The Bethel Hospital in Norwich, founded by Mary Chapman, was opened in 1713 and was the first purpose-built asylum in the country. In 1712, the site, a 'wast peece of ground,' in Committee Street ( later re-named Bethel Street, because of the hospital) near to St. Peter Mancroft Church, had been leased to Mary Chapman for one thousand years at a peppercorn rent. Carpenter Richard Starling and mason Edward Freeman were contracted to build the hospital, at a total cost of £314 2s. 6d. The original building faced south, with two wings, and was best viewed from the garden at the back. From 1713 to 1814 (when the local county asylum was opened), the Bethel was the sole public facility for the mad or insane in Norwich. There were alterations and additions to the building in 1807 and Edward Boardman remodeled the Bethel Street front in 1899. An inscription on the re-positioned foundation stone reads,
'This house was built for the benefit of distrest Lunaticks Ano Dom. 1713 and is not to be alienated or employed to any other use or purpose whatsoever. Tis also requir'd that the Master, who shall be chosen from time to time, be a Man that lives in the Fear of God and sets up true protestant Religion in his Family and will have a due Regard as well to souls as bodies as those that are under his care.'
Mary Chapman (1647-1724), founder of the Bethel, was the daughter of John Mann, an alderman of Norwich. In 1682, she married Samuel Chapman, the rector of Thorpe. Samuel died in 1700. The Bethel was the charitable idea of Mary and her husband, both of whom had immediate experience of lunacy in their own families. They wished to establish a building for the habitation of 'poor lunatics, and not for natural born fools or idiots.' Before 1700, the insane were rarely locked up in madhouses. England's only public madhouse, Bethlehem Hospital, in London, housed little more than a hundred lunatics.
After Mary's death in 1724 her will, dated 1717, changed the private institution into an independent public trust managed by committee and regulated by specific instructions within the will. For its endowment she settled all her personal estate on seven trustees giving to them the sole power and management of 'this asylum for as many distressed lunatics as the revenues will afford, the city of Norwich always to have preference.' The hospital trust was at first, virtually alone in attempting to treat forms of mental illness or disorder in a period when sufferers were frequently de-humanised and incarcerated. For the patients, there was 'care, maintenance and relief of them for clothes, food and physick, and all other necessaries.' They were also given facilities for recreation and worship.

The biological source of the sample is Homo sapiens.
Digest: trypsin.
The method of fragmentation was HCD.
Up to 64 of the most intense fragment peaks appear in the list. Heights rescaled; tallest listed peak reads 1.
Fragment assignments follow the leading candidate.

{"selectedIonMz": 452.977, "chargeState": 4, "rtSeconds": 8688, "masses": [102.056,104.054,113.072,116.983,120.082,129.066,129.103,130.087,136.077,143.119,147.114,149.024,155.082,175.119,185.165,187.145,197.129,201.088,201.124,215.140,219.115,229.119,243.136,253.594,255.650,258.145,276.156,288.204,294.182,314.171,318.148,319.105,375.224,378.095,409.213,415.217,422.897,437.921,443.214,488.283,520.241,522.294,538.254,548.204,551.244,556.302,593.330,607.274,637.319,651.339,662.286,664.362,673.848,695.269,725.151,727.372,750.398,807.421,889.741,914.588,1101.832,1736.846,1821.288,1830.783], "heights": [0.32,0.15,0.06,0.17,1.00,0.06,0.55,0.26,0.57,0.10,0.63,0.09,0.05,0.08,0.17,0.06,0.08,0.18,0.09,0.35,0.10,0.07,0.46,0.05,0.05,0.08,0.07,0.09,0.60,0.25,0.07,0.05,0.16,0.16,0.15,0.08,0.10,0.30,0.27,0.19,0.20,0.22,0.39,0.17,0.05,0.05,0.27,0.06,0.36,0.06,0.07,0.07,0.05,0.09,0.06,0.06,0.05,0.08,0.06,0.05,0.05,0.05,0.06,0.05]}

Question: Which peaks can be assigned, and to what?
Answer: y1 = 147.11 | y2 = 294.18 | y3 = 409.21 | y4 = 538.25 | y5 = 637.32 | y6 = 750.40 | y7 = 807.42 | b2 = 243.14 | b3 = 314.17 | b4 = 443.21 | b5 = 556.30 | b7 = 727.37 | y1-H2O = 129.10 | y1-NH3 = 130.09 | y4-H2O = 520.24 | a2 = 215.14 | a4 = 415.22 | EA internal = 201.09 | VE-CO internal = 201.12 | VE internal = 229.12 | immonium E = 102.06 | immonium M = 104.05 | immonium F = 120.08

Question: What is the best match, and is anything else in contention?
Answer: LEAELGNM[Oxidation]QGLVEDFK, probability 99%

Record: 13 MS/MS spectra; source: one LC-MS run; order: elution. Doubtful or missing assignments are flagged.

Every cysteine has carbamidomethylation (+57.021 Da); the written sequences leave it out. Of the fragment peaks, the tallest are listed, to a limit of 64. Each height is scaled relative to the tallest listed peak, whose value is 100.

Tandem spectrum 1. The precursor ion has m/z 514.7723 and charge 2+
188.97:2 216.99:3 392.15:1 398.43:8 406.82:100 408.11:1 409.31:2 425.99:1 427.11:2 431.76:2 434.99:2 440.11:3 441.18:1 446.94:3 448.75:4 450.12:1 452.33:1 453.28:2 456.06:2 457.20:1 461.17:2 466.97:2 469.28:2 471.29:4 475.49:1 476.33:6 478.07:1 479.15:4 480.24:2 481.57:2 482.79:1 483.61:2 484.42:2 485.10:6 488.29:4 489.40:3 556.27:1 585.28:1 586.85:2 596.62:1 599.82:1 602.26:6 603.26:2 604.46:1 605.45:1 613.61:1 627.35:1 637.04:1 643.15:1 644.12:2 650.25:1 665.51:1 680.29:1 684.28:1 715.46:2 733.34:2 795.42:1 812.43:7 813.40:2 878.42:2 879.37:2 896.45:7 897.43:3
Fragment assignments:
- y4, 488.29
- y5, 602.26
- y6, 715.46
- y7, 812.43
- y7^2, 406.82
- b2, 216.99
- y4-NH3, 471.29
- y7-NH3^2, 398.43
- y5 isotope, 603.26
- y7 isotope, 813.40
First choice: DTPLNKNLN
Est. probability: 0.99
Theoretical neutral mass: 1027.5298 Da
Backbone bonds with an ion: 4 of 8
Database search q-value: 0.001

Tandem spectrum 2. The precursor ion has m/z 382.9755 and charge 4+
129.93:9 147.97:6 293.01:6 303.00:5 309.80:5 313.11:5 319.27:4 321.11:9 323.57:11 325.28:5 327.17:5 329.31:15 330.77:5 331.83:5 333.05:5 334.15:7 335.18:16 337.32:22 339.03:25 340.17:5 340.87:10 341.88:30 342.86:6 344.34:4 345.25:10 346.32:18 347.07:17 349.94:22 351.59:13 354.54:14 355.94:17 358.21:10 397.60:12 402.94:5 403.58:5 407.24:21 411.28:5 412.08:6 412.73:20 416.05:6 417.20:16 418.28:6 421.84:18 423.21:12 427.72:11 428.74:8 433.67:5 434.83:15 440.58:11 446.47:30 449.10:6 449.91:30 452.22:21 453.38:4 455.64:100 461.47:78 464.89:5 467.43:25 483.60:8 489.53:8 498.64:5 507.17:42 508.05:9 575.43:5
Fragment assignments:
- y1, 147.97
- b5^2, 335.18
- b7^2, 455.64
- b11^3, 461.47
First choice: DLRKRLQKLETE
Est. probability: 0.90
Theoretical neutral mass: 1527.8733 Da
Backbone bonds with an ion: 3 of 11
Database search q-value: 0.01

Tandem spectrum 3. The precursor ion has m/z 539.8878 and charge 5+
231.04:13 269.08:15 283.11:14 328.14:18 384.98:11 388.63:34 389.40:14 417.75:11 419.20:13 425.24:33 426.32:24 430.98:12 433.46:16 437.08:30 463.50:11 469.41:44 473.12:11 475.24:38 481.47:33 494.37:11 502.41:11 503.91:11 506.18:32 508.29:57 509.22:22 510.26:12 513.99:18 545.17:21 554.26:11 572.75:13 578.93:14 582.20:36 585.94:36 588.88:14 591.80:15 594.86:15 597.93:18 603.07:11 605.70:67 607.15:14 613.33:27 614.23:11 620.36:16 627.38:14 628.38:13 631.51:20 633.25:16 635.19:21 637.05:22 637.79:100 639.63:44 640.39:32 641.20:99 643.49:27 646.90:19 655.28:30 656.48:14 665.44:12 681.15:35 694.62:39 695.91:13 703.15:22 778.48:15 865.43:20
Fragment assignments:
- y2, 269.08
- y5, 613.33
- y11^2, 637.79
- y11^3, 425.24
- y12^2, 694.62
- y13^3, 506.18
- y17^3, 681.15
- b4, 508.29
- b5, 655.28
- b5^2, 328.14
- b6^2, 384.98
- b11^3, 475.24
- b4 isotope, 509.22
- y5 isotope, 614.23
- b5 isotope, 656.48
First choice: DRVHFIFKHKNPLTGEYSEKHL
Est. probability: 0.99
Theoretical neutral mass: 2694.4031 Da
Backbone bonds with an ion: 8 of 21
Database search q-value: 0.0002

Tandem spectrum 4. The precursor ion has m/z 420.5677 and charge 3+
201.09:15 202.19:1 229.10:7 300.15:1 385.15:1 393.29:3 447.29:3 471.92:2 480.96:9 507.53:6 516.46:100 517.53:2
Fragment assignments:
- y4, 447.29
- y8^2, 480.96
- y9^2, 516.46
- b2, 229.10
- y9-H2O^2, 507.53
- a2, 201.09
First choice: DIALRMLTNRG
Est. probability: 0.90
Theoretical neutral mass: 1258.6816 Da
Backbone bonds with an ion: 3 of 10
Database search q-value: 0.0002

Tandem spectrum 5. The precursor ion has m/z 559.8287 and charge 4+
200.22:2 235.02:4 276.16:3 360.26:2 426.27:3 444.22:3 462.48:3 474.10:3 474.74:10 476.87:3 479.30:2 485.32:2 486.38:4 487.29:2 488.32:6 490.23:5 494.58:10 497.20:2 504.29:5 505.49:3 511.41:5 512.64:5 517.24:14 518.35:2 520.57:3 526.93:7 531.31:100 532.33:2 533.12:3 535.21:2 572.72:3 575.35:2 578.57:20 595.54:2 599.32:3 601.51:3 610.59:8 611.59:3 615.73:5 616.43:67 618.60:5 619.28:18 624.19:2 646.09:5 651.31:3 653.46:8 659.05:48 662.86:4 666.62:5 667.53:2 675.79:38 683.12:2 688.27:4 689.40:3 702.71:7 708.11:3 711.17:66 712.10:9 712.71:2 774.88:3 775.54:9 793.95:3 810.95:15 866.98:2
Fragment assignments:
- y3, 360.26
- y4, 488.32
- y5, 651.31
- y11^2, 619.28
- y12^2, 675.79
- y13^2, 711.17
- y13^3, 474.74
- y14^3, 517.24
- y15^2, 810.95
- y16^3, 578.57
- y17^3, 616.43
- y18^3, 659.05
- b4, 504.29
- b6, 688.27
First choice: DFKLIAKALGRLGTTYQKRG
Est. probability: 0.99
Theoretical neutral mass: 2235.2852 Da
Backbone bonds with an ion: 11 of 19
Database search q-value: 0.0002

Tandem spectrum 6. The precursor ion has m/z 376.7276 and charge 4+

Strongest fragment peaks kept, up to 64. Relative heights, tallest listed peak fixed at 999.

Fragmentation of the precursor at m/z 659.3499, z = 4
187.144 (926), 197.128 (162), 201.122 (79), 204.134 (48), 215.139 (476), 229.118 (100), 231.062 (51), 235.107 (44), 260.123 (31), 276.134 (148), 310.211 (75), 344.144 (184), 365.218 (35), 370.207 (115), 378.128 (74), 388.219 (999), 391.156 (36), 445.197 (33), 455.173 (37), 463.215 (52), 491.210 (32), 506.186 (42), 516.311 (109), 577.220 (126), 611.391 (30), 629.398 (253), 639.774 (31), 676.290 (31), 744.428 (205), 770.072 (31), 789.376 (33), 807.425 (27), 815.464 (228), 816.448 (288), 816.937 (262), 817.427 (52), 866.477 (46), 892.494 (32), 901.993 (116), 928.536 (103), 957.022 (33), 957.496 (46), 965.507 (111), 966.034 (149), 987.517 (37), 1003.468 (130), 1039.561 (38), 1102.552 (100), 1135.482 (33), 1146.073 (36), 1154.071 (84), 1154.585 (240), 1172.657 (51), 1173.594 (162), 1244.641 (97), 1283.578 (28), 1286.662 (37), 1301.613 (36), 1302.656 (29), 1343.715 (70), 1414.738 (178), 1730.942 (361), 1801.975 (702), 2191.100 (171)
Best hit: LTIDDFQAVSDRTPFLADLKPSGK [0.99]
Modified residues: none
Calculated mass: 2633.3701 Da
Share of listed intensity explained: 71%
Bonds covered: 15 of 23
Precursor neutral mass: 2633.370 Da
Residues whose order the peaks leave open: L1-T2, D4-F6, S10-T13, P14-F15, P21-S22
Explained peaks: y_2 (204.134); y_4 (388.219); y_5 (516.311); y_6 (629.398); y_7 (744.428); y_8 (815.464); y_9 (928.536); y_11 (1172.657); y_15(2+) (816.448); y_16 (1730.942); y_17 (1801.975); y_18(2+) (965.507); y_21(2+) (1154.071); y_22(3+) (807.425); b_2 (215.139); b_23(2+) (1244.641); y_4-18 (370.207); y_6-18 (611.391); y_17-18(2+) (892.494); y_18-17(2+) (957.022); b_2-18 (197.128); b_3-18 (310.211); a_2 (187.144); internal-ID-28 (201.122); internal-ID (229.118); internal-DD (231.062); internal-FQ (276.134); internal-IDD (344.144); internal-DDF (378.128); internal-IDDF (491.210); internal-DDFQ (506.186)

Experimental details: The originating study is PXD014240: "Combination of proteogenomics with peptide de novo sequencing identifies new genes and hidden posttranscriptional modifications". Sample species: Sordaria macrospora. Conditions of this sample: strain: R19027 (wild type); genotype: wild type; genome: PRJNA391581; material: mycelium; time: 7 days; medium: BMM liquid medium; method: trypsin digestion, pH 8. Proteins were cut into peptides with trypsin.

The patients were to be protected against 'exploitation, fire, self-injury or assault, excessive physical restraint and escape. The rules and orders reflected a humane attitude to the mad but at the same time, for example in 1743, when there were twenty-five residents on average, an inventory included five pairs of handcuffs, ten padlocks and two chairs and staples. In 1758, three strait waistcoats for 'disorderly lunatics' were ordered. No records of restraint exist although it seems that restraint was a part of eighteenth-century therapeutic wisdom.
Between 1760 and 1880, records suggest that one third of the inmates were pronounced cured or relieved, although over the first half of the nineteenth century the average stay of those who died in the Bethel was fourteen years. In 1845, White's Directory records that 'the hospital has accommodations for 70 patients, of whom about 35 are free, and small weekly sums, varying from 3s. to 8s. are paid for each of the others by their friends or parishes.
In 1931 there were 128 people in the Bethel Hospital. The Bethel had survived as a product of local wealth, position, politics and religion. After the Second World War, with the introduction of the 1948 National Health Service, the Bethel became an annexe to Hellesdon Hospital, Norwich. The Bethel housed 122 patients in 1960 and in the Hospital Plan of 1962; the Bethel was stated to be:
''the oldest surviving hospital in the country specifically founded for the care of the mentally ill and currently the oldest building in the U.K. to have been in continuous psychiatric use.'
In 1974 the In-Patient facilities were closed and the Bethel became an Out-Patient Unit for disturbed children. By 1995 the hospital had been shut and discussions were underway for the conversion of the building. At the time of writing (2007), the western wing has been converted for residential use and the eastern block has still to be completely re-developed.
Mary Chapman is buried in the churchyard of Thorpe St. Andrew's church.
Winston, M, 'The Bethel at Norwich: an eighteenth-century hospital for lunatics,' Medical History, January, No 38, (1), 1994, pp. 27-51.